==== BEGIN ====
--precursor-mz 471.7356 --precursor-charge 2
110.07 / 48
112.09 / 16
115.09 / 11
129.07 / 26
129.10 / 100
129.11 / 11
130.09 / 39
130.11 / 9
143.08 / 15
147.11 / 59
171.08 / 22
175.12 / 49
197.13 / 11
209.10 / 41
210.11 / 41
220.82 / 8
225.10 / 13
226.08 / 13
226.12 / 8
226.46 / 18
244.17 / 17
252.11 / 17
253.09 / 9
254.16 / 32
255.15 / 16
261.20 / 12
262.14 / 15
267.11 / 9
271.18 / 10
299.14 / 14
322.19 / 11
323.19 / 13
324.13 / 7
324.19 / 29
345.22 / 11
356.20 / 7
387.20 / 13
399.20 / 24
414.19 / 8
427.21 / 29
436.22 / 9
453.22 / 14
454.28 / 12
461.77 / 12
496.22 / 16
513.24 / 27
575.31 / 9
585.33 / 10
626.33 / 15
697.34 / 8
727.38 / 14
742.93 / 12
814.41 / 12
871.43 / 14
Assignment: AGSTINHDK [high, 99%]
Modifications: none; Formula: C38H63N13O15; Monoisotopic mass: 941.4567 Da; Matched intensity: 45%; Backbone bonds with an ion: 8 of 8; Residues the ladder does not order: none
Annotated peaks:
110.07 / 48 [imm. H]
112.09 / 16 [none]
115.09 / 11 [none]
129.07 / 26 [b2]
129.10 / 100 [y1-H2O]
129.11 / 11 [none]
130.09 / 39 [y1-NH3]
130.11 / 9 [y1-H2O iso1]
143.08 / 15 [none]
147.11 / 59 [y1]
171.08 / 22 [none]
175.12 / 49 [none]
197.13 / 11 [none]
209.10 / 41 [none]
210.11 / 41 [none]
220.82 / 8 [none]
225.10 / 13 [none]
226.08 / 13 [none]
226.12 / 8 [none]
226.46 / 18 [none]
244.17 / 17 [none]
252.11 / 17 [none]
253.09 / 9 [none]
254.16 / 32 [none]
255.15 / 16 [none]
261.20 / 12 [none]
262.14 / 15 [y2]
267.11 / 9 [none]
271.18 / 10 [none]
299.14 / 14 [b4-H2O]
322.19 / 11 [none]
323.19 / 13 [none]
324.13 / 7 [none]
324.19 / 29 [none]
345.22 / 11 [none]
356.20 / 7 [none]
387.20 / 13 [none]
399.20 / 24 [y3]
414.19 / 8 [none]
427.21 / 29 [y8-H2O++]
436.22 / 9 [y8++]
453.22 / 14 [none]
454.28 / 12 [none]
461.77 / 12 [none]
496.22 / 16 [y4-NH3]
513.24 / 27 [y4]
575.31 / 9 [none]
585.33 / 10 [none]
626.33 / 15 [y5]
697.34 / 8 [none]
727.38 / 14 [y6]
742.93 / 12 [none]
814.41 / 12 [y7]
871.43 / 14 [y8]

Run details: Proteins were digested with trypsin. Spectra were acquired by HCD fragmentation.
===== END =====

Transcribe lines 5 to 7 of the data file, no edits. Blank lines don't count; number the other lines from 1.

129.07 / 26
129.10 / 100
129.11 / 11